How Instagram became a virtual mall without a buy button
While Facebook and Twitter are rushing to let you buy stuff straight from your feeds, Instagram is in no such hurry. The photo-sharing network’s transition to e-commerce would be completely natural, unlike Twitter’s shoe-horning of a Buy button in your timeline. After all, brands already use Instagram to showcase their products in artful photos that users love. And yet, there’s still no way to buy a pair of jeans or shoes by tapping on those photos.
But brands and bloggers have discovered a few workarounds that creatively make use of Instagram’s hashtags, likes, and profile link—the one link that functions properly on the network—to give you shopping opportunities. The services are a little unwieldy, more so than a Buy button, but they’re a start.
The profile link
Like2Buy is the newest, launching this week as a partnership between retailers like Target and Nordstrom and marketing platform Curalate. You don’t have to sign up to use it, just head to Target or Nordstrom’s Instagram account. As you scroll through images in the feed, photos geo-tagged “link in profile” are items you can buy by clicking on the link in the—you guessed it—profile. The transactions don’t happen within the app, the link takes you to Nordstrom’s mobile site so you can pick a size, color, enter payment information, and so on.
Curalate offers social analytics, specifically around images, to 450 big-name brands. CEO Apu Gupta noticed that Instagram has the highest engagement rate of any social network, including Facebook and Twitter. He wanted to funnel those fans from Instagram to a retailer’s website, which has more info than an Instagram caption.
“The idea behind this should not be to make you buy on Instagram,” he said. “The idea should be to drive traffic. If you think of most e-commerce sites, they are chock-full of information. You can’t get sizing or availability or anything that’s dynamic on Instagram. The other approaches out there were asking consumers to write the word sold in a comment and immediately buy it.”
Gupta is referring to Soldsie, another shopping workaround that uses Facebook and Instagram comments to help brands sell stuff. Soldsie works with small businesses, like mom-and-pop chocolate shops, to run campaigns on their Facebook and Instagram pages. The business will post a photo of something for sale—like a box of chocolates—and fans of their page can reply with a simple “sold!” to buy it.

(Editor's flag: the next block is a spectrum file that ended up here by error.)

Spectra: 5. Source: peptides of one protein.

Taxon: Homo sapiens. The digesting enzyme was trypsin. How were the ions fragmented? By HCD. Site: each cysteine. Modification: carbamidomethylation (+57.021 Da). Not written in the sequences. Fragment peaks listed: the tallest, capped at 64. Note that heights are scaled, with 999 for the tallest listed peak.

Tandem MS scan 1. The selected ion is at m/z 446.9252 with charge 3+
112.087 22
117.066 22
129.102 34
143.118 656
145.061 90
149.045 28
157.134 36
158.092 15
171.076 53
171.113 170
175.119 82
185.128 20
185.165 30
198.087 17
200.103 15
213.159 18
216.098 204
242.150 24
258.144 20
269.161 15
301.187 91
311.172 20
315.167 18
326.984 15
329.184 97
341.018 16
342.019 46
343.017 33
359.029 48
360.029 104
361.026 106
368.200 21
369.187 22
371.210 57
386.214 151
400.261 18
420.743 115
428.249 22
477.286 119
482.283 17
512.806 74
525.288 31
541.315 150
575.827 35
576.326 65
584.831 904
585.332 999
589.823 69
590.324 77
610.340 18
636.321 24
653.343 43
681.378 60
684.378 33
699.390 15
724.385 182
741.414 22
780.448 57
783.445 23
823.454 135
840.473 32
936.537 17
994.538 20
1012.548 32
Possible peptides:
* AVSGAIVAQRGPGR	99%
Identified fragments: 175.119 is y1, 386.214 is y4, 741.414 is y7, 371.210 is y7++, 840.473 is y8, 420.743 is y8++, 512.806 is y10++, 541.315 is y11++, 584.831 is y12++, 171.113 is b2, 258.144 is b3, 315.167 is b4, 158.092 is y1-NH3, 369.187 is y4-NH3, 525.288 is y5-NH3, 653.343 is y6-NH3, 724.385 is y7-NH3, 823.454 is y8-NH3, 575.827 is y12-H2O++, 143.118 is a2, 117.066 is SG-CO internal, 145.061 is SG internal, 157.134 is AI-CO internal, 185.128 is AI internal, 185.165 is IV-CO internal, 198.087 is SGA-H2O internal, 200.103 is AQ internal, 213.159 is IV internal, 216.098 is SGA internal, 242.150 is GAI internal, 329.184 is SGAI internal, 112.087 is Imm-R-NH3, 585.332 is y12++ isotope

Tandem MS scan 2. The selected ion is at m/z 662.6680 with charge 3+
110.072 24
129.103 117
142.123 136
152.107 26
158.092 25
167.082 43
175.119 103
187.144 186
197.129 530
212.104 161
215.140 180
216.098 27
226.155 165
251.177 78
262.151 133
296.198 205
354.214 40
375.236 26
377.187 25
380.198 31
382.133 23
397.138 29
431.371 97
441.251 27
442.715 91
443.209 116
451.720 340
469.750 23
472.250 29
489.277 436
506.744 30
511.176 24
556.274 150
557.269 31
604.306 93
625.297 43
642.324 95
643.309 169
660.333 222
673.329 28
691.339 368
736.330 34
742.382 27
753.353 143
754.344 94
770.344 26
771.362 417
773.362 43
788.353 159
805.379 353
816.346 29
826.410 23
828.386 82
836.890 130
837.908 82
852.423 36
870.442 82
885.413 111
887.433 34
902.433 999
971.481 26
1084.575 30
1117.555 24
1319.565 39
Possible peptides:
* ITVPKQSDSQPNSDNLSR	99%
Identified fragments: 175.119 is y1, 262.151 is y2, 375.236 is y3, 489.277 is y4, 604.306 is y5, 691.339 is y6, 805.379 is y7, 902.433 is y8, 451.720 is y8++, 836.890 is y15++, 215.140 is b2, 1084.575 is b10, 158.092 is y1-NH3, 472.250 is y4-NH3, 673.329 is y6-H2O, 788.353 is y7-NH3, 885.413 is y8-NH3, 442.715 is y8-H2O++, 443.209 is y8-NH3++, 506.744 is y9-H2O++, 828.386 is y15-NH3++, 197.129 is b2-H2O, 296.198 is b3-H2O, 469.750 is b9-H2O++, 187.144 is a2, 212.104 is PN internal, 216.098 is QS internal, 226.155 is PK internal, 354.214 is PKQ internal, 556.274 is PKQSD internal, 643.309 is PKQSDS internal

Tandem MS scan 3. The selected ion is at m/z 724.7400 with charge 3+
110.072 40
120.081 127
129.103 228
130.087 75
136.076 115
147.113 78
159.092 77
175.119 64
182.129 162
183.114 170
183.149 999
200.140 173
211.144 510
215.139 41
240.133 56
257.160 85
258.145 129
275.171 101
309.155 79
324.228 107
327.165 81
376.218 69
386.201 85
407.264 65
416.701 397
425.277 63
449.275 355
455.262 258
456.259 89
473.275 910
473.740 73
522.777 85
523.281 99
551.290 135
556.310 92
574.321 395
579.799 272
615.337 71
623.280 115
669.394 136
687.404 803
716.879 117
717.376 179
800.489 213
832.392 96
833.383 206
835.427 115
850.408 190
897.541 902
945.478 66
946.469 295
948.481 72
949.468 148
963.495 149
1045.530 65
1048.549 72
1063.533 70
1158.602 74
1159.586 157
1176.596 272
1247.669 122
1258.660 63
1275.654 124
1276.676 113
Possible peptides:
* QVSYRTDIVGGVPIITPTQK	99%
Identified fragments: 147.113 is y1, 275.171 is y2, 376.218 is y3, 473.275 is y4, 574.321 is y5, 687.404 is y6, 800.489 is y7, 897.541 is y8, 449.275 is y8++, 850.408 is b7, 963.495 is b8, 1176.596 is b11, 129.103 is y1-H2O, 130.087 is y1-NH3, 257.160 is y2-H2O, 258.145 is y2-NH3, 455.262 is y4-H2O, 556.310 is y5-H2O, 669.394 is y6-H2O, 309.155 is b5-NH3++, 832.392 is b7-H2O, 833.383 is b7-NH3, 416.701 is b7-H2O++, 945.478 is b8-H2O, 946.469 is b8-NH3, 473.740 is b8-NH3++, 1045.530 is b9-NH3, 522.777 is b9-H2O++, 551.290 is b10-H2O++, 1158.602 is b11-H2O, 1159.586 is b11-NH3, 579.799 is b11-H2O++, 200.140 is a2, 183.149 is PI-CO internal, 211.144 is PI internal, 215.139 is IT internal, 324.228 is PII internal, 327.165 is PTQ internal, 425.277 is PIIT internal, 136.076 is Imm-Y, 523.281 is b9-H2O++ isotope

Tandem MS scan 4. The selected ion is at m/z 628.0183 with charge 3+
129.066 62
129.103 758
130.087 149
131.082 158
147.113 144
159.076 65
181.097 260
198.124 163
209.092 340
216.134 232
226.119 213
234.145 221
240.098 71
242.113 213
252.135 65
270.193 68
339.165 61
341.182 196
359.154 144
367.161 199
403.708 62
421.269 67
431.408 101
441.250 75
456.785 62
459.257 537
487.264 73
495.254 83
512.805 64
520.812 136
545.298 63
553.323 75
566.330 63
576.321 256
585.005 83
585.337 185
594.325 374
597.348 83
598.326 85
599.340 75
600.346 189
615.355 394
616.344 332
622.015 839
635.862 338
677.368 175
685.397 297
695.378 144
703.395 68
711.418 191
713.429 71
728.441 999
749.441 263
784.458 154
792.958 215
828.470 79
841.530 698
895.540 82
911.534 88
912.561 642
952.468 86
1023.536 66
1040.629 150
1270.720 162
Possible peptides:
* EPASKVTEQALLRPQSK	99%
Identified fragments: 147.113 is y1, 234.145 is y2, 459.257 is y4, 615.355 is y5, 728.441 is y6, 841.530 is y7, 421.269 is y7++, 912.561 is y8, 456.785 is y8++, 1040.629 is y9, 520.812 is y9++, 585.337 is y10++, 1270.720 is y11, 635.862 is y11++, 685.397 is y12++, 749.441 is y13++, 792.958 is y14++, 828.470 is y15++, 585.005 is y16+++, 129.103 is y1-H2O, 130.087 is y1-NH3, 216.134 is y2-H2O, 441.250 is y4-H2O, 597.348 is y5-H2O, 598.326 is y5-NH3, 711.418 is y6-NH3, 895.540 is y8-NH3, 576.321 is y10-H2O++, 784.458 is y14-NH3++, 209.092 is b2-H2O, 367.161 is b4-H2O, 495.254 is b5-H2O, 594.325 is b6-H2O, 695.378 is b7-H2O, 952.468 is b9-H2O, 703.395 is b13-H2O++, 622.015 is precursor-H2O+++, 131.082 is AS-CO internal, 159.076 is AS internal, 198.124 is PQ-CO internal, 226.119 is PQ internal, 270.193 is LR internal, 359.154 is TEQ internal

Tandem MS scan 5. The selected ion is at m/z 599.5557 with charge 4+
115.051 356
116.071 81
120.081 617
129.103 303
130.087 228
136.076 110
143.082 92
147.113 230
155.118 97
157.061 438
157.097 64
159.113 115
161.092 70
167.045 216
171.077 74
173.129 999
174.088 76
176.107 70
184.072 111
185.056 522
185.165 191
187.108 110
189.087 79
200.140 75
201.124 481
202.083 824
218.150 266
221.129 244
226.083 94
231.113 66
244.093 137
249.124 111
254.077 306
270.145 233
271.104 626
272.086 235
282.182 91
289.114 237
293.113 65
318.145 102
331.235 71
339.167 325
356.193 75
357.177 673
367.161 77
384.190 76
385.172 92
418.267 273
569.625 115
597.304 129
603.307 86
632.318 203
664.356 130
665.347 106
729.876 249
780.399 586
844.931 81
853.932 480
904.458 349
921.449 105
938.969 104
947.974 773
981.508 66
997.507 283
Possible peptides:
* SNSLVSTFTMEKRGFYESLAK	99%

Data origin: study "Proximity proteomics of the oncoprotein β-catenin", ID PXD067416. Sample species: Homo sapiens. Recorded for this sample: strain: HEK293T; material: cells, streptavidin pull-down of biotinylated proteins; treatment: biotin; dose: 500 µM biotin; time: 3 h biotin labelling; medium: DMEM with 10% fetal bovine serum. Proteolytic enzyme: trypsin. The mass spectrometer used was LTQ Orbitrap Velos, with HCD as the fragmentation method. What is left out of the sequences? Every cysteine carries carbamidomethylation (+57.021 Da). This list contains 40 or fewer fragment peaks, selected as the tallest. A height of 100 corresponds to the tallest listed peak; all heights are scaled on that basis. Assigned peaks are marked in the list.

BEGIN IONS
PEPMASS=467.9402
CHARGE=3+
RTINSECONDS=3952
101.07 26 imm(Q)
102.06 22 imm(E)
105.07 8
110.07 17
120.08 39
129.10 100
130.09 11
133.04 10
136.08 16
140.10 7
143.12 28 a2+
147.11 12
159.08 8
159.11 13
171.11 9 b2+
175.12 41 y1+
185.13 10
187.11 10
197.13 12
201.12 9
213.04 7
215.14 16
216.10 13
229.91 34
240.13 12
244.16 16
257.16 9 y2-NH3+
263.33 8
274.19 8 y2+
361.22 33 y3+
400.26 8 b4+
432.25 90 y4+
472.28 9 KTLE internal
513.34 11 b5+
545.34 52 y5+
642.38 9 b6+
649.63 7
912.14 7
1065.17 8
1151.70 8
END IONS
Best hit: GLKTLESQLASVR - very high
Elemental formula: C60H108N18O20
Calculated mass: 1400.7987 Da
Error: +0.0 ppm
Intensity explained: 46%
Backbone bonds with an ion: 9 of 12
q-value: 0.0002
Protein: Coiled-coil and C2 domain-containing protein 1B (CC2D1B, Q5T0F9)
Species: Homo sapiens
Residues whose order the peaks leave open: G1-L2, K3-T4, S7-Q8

You have to register with Soldsie beforehand to make a purchase, and the businesses complete the transaction by e-mailing you an invoice, so it doesn’t feel as high-tech as Instagram shopping could—and should. But it opens the doors for social shopping to become more widespread, especially since the service integrated with eBay’s Magento e-commerce platform this month.
Fashion fans are familiar with Like to Know It, an Instagram shopping service popular with bloggers and magazines—even Vogue is on board. The platform is powered by rewardStyle, an affiliate marketing company that gives bloggers a cut of sales that come through their referral links. Like to Know It takes those referrals to Instagram using a clever tactic: likes.
You have to first authorize Like to Know It to access your Instagram account. Then, when you follow someone who uses the program, all you have to do is like a post that contains a www.liketk.it link in the caption to receive an e-mail with product links. The link in the caption doesn’t work, but serves as a marker so Like to Know It will e-mail you information about that particular photo.
Fashion bloggers and mags love the service because they get a commission from every piece of clothing sold through the referral links in Like to Know It’s e-mails. It’s also a super simple way for followers to find out product info without commenting, “Where did you get that?”
If Instagram ever capitalizes on the commerce happening on its platform, these workarounds will disappear, but it doesn’t look like that’s happening any time soon. Until then, impulse buying on the platform is getting easier and easier, even if it's not entirely streamlined.